“There is always room at the top”
Over time, a lot of animals get bigger, which is dubbed Cope’s Rule. The reason: once an animal finds itself at the top of the heap within its biome, they escape the competition.
In his 2019 book “Superlative,” journalist and author Matthew LaPlante deals with animals and plants, which are fastest, tallest, heaviest, and strongest.
Included in the list are elephants, dolphins, cheetahs, water bears, and Pando, a clonal colony of an individual male quaking aspen, which is the world’s largest known plant.
Studying such “superlative” organisms have two advantages. First, they arrest the attention of people, who are typically not interested in science, especially biology.
“Extreme organisms are unquestionably interesting, and that allows us to tell important stories about ecology, conservation, research, and scientific history to people who might not otherwise think they’re all that interested in science,” he wrote.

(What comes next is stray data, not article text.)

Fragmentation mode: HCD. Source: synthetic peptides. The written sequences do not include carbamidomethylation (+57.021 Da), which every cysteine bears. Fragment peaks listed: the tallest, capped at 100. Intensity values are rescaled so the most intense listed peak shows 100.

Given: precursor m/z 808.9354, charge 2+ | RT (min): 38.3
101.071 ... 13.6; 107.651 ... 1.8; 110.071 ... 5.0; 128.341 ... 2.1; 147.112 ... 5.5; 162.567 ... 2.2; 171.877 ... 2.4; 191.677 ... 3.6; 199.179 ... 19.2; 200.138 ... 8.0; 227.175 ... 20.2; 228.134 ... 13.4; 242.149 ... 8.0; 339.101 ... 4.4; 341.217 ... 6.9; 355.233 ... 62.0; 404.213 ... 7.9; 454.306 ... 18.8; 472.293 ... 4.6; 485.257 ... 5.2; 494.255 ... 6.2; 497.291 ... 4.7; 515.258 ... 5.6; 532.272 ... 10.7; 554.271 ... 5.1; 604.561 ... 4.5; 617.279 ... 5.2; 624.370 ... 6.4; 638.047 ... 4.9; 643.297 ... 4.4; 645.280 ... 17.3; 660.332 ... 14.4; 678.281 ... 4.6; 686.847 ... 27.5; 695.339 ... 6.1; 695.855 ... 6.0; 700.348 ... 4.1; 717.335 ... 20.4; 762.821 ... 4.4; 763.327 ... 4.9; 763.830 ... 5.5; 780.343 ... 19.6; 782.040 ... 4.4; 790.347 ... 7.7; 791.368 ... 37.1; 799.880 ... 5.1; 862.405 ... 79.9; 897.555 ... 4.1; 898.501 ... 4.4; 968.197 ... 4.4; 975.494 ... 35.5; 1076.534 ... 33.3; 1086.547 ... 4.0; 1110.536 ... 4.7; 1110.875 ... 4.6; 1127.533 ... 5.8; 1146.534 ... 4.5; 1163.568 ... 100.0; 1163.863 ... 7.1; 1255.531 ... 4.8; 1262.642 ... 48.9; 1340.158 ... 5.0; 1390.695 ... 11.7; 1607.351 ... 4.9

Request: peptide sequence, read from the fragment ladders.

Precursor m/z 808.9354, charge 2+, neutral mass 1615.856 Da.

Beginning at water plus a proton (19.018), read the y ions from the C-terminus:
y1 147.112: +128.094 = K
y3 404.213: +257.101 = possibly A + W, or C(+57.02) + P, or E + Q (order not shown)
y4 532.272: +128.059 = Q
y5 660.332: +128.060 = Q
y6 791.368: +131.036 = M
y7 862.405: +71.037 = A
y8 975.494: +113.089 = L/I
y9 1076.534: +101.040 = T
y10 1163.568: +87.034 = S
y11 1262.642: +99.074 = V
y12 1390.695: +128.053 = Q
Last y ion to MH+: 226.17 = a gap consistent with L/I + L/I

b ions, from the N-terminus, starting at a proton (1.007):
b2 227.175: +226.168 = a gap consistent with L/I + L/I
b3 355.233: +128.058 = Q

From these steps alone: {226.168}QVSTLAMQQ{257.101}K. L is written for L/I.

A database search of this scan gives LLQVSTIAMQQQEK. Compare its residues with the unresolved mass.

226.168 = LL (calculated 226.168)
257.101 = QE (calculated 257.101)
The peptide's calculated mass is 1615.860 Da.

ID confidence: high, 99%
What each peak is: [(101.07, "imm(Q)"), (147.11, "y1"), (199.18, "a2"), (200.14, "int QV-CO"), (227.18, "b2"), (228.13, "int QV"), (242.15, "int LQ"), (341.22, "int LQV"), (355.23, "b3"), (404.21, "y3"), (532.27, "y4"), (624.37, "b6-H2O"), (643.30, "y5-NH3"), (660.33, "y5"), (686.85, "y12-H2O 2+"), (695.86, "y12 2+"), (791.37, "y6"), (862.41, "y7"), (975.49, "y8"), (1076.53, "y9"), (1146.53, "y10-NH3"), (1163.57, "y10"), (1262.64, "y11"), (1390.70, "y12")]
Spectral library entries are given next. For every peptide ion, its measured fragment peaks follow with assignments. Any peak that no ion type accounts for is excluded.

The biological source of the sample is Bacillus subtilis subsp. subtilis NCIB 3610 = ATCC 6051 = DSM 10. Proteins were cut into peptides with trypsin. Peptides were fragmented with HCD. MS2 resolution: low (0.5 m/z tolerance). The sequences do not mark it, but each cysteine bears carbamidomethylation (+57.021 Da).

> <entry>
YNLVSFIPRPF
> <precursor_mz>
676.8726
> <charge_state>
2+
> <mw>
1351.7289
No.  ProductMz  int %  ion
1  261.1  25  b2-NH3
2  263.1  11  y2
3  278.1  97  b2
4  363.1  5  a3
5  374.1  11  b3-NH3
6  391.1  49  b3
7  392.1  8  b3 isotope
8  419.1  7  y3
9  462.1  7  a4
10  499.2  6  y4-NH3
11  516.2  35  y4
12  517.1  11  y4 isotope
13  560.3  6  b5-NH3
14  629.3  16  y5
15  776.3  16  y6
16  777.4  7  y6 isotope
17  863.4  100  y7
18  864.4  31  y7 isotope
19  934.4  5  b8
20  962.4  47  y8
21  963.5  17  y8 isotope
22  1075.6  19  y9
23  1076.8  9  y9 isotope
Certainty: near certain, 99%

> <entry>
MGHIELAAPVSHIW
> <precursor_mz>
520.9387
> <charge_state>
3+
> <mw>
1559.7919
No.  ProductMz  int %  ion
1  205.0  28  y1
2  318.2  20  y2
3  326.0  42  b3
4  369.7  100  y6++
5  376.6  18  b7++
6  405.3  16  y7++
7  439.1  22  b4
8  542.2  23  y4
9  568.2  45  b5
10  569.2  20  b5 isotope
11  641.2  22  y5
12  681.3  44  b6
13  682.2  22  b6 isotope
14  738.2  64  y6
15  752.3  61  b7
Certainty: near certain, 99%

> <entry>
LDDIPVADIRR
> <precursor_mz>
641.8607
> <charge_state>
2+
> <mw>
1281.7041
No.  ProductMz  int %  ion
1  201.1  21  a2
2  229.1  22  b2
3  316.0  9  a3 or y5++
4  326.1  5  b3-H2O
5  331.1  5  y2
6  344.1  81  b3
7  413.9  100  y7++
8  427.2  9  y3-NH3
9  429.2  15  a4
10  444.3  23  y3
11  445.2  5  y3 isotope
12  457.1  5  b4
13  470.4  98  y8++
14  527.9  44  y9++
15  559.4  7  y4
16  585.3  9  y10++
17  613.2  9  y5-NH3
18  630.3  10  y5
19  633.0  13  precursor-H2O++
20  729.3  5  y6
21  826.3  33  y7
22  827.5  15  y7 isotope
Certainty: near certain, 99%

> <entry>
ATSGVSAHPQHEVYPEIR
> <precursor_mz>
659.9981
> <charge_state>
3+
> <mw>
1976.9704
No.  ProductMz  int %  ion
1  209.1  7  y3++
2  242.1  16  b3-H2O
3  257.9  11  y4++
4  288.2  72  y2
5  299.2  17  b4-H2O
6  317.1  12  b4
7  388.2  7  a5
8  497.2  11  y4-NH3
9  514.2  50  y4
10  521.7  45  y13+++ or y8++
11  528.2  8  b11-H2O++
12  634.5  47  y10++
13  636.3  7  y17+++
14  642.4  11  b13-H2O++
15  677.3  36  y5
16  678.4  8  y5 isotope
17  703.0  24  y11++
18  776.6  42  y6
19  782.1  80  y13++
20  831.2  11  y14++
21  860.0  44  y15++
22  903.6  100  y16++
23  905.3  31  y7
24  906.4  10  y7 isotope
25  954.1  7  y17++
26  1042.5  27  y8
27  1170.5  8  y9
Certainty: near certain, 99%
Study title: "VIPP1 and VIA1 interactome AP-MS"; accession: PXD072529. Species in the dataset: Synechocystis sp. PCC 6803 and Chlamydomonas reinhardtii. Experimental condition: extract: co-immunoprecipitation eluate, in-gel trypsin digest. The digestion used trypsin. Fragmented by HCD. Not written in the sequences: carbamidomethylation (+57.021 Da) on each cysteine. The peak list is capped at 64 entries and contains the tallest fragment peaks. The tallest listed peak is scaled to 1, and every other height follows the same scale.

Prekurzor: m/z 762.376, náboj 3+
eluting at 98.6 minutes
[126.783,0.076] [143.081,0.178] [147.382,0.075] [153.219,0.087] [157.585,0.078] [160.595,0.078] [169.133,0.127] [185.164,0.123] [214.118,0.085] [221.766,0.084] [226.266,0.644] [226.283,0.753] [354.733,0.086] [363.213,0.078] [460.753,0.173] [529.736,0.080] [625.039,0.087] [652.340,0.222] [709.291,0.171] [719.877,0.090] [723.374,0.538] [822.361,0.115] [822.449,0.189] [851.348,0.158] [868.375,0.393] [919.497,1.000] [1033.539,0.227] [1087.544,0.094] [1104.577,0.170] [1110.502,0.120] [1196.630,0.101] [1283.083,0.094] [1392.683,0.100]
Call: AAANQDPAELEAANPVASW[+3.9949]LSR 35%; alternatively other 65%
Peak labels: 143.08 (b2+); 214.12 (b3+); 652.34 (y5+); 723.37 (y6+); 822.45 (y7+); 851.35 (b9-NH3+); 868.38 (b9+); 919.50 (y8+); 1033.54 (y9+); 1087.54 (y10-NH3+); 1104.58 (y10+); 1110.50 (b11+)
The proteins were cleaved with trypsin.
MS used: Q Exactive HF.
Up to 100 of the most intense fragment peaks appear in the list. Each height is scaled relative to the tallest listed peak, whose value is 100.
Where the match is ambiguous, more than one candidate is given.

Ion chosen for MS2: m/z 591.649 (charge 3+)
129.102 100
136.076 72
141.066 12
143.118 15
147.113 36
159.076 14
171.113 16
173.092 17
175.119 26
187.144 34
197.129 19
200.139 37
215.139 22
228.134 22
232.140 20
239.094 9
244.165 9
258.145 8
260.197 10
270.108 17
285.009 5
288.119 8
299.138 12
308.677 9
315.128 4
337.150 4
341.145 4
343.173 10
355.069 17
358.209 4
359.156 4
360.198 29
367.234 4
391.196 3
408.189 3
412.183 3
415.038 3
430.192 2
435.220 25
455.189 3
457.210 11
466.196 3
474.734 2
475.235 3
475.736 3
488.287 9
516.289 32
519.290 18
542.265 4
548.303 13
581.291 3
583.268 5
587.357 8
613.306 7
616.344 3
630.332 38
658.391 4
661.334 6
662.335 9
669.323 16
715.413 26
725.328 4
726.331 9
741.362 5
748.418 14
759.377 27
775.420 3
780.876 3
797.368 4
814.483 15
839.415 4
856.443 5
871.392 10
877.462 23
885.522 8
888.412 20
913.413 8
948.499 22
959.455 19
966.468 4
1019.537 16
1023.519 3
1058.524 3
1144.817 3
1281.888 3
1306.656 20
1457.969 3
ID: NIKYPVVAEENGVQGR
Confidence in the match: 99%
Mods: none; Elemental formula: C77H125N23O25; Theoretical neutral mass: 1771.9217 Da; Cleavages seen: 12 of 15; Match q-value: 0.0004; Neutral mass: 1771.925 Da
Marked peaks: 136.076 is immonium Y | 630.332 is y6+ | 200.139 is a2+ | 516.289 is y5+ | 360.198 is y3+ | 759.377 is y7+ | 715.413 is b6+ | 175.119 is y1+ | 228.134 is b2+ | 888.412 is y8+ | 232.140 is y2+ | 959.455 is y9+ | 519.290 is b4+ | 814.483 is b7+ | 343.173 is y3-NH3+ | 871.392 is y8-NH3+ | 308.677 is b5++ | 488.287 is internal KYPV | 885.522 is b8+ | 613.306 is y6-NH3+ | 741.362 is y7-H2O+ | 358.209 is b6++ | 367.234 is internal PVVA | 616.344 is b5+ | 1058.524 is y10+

Another merit is that they can really help out people. For example, the fastest bird shows us how to solve a century-old engineering mystery. The loudest whale is offering clues about the effect of solar storms.
Oddballs can offer great values
Hence, the author vows to keep studying superlative life forms, which have been ignored by scientists as outliers.
“I remained enamored by extremes, as a lot of people do. And this, I think, presents us with an opportunity to re-engage in the world with the awe and excitement of children _ for the next superlative discovery could well belong to one of us,” he noted.
“I firmly believe that there is something greater than Pando out there. Finding it is just a matter of time, patience, and luck… I will search for something that is greatest, and no matter what comes of that search, I will find something great.”
The book won the 2019 Foreword Indie Silver Award for Science.